3. ^ "The 10 Best Prog Rock Albums". Rolling Stone. 21 August 2013. Retrieved 11 May 2019.
  4. ^ Manning, Toby (2006). The Rough Guide to Pink Floyd. Rough Guides. p. 201. ISBN 978-1-84353-575-1.
  5. ^ Bill Wyman (3 August 2017). "All 165 Pink Floyd Songs, Ranked From Worst to Best". Vulture. Retrieved 31 July 2018.
  6. ^ Guesdon & Margotin 2017, p. 3578.
  7. ^ a b c Classic Albums: Pink Floyd – The Making of The Dark Side of the Moon (DVD), 2003
  8. ^ "Pink Floyd's Dark Side of the Moon". Archived from the original on 7 December 2012. Retrieved 9 August 2011.
  9. ^ Guitar World, February 1993 Retrieved from Pink Floyd Online on 3 November 2008.
  10. ^ David Hodge, "Play in a Different Time" Archived 6 September 2012 at archive.todayPlay Guitar Magazine, No. 12, Spring 2007. Retrieved on 3 November 2008.
  11. ^ a b Wild 2017, p. 102.
  12. ^ Pink Floyd: The Dark Side of the Moon (1973 Pink Floyd Music Publishers Ltd., London, England, ISBN 0-7119-1028-6 [USA ISBN 0-8256-1078-8])
  13. ^ Guitar for the Practicing Musician magazine, Collector's Yearbook: Guitar Classics VI, Cherry Lane Music Company, Inc., 10 Midland Avenue, Port Chester, N.Y., 10573-1490. ISSN 1061-4400.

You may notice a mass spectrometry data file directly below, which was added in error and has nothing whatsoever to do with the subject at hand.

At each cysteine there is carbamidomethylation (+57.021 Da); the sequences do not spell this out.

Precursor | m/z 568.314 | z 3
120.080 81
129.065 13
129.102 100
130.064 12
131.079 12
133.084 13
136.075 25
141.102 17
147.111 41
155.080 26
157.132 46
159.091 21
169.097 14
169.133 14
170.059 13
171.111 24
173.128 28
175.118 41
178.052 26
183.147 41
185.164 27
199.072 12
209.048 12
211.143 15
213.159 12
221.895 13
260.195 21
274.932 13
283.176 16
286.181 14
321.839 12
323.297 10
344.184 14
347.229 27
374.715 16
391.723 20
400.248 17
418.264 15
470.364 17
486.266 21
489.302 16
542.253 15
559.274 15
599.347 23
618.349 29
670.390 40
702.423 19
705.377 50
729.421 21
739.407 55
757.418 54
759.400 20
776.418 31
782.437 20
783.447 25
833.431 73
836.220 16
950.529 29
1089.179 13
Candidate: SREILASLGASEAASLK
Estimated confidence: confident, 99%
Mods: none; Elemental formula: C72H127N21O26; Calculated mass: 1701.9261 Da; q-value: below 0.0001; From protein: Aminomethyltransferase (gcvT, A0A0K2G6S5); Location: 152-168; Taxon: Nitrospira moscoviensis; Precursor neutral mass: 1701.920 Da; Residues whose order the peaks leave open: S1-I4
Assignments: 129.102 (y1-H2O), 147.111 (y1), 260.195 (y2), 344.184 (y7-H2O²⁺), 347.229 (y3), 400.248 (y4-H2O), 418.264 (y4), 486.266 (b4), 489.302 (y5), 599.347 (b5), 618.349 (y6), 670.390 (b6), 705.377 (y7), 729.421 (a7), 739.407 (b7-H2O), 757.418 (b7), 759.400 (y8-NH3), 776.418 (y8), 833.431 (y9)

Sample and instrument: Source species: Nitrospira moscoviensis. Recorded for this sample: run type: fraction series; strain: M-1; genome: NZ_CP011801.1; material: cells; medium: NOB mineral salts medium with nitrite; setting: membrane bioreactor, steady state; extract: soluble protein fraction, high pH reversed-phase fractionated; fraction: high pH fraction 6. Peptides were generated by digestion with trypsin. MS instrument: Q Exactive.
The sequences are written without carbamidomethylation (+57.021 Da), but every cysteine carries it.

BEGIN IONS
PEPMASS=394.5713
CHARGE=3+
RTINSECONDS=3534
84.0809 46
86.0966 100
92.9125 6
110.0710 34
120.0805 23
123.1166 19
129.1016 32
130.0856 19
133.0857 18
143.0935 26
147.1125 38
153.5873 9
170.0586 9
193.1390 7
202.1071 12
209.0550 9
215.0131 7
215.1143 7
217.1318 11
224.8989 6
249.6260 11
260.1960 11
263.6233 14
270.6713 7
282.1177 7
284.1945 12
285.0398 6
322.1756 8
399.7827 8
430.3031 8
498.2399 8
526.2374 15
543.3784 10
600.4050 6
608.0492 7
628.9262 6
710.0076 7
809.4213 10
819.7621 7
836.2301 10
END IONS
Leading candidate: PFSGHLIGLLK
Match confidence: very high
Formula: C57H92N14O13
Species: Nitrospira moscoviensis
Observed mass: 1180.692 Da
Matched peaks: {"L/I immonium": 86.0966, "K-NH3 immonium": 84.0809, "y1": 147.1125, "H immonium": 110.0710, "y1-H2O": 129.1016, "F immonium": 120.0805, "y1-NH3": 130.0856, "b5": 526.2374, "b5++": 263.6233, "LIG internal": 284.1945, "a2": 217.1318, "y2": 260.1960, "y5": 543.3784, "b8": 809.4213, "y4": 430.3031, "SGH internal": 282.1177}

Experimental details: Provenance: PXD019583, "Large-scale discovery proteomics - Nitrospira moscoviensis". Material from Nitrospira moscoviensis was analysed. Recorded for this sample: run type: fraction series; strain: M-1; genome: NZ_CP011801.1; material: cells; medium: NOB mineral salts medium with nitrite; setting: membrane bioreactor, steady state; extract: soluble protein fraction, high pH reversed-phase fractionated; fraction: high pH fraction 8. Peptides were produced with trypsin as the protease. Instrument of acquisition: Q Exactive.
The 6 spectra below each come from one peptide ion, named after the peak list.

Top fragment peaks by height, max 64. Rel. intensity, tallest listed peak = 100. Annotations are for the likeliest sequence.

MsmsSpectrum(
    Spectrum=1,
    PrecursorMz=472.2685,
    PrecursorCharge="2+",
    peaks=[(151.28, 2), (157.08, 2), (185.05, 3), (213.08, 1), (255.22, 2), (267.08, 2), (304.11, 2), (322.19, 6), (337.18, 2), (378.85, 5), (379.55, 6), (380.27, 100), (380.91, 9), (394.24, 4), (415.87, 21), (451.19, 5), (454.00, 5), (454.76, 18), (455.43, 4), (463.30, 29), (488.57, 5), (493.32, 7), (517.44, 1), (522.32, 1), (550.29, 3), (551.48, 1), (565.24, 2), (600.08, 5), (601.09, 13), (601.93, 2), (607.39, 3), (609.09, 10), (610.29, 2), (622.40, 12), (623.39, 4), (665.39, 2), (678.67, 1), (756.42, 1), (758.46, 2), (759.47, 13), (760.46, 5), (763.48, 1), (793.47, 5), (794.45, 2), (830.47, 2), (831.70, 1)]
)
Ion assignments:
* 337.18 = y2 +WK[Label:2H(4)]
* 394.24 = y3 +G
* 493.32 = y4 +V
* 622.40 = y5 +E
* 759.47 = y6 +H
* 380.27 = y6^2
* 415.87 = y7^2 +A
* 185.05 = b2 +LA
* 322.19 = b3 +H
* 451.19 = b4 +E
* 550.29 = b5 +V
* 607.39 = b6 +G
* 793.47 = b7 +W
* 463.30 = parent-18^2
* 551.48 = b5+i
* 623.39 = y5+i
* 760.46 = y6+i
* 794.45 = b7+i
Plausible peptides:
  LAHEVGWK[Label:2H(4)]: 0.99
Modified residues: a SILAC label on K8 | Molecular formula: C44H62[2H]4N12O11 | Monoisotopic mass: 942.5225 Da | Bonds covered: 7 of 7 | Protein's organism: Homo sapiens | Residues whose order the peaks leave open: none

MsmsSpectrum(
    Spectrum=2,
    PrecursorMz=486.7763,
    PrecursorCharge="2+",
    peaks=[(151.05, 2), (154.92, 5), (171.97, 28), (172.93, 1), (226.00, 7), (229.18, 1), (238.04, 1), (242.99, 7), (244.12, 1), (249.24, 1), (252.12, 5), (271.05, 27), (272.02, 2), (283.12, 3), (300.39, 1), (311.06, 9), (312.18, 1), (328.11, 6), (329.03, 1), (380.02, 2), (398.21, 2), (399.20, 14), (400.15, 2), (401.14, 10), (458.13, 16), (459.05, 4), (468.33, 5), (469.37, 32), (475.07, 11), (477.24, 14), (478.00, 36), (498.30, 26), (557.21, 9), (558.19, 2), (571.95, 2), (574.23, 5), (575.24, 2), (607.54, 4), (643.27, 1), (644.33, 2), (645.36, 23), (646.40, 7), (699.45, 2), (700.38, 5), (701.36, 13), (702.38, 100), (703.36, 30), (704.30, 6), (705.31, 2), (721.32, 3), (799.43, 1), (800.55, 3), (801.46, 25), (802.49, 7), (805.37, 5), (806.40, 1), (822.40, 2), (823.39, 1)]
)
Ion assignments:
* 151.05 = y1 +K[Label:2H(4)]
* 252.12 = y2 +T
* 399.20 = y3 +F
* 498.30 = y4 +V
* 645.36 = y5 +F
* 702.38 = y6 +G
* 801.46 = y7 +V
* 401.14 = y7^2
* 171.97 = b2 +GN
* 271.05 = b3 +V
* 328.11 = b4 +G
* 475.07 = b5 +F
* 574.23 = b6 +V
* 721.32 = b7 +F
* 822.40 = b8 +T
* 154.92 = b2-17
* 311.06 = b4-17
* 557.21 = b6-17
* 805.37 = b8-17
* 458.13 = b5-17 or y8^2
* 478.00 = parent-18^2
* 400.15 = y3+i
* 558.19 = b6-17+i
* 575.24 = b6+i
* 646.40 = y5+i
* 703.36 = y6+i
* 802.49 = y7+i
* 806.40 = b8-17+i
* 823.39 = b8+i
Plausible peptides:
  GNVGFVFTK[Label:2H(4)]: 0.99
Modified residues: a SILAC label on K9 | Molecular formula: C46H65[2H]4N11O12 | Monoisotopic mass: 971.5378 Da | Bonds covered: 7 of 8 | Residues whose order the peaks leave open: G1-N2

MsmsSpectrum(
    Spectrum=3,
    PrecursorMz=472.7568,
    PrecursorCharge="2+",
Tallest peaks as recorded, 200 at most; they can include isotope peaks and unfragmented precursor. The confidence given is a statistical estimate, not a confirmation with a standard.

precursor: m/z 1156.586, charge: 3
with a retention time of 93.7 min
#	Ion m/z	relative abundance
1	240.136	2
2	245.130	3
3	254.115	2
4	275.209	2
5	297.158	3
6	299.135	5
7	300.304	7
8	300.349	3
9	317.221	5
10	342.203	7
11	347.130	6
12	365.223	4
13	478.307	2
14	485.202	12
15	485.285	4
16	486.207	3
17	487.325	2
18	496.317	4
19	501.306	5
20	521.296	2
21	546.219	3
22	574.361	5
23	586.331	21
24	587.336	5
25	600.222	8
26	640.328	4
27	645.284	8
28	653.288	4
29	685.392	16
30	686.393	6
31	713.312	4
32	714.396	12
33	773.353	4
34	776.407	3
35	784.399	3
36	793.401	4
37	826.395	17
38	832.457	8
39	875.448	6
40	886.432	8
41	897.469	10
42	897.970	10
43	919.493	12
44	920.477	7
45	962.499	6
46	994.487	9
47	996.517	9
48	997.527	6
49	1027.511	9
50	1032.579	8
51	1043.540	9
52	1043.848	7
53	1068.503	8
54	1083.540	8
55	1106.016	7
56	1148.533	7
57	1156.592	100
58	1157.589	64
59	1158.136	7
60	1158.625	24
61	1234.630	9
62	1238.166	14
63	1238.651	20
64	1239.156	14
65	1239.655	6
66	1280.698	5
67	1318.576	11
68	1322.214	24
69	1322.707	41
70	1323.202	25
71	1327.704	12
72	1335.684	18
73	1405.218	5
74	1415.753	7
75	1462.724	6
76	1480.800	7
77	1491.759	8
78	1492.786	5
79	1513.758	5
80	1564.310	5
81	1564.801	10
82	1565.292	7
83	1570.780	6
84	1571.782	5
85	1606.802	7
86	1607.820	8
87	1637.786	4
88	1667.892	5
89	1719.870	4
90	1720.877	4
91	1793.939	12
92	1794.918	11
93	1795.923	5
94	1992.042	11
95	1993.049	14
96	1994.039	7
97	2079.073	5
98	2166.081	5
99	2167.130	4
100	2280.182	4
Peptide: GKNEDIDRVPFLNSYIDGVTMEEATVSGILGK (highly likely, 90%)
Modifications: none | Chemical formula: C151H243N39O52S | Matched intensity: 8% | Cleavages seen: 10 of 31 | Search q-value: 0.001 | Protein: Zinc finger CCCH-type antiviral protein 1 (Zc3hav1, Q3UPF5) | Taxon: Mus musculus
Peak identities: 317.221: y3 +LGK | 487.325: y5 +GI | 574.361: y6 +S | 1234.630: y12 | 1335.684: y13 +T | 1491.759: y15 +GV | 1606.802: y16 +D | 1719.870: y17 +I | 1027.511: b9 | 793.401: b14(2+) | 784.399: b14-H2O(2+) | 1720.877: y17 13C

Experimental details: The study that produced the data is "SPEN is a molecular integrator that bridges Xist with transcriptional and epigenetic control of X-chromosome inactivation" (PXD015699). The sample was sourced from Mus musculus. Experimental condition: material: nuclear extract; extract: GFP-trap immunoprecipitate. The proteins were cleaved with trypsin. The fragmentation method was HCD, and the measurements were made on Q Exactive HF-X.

14. ^ a b Guesdon & Margotin 2017, p. 356.
  15. ^ Gwyther, Matthew (7 March 1993). "The dark side of success". The Observer: 34.
  16. ^ a b c d Guesdon & Margotin 2017, p. 358.
  17. ^ a b "Dark Side at 30: Roger Waters". Rolling Stone. 12 March 2003. Archived from the original on 14 October 2009. Retrieved 18 February 2009.
  18. ^ Blake 2011, p. 185.
  19. ^ Povey 2007, p. 168.
  20. ^ a b c d Guesdon & Margotin 2017, p. 359.
  21. ^ Cunningham, Mark (January 1995). "The other side of the moon". Making Music. p. 19.
  22. ^ a b c d Guesdon & Margotin 2017, p. 357.
  23. ^ Blake 2011, p. 196.
  24. ^ Guesdon & Margotin 2017, pp. 357–358.
  25. ^ a b c d Povey 2007, p. 346.
  26. ^ Guesdon & Margotin 2017, p. 360.
  27. ^ Christgau, Robert (1990). "Pink Floyd". Christgau's Record Guide: The '80s. Pantheon Books. p. 316. ISBN 067973015X. With the rerecorded 'Money' sporting a livelier bottom to protect them from truth-in-titling and felonious injury charges...
  28. ^ Povey 2007, p. 164.
  29. ^ Povey 2007, p. 165.
  30. ^ Povey 2007, p. 197.
  31. ^ Povey 2007, p. 209.
  32. ^ Povey 2007, pp. 246, 247, 270.
  33. ^ Povey 2007, pp. 304–306.
  34. ^ Povey 2007, p. 326.
  35. ^ Povey 2007, p. 329.
  36. ^ Povey 2007, p. 287.
  37. ^ a b "Billboard Top 100 – 1973 – Longbored Surfer – Charts". 25 November 2010. Archived from the original on 25 November 2010. Retrieved 3 December 2018.
  38. ^ "Guitar World Presents The Greatest 100 Guitar Solos" Archived 30 November 2010 at the Wayback Machine Guitar World, updated on 30 October 2008. Retrieved on 8 March 2009.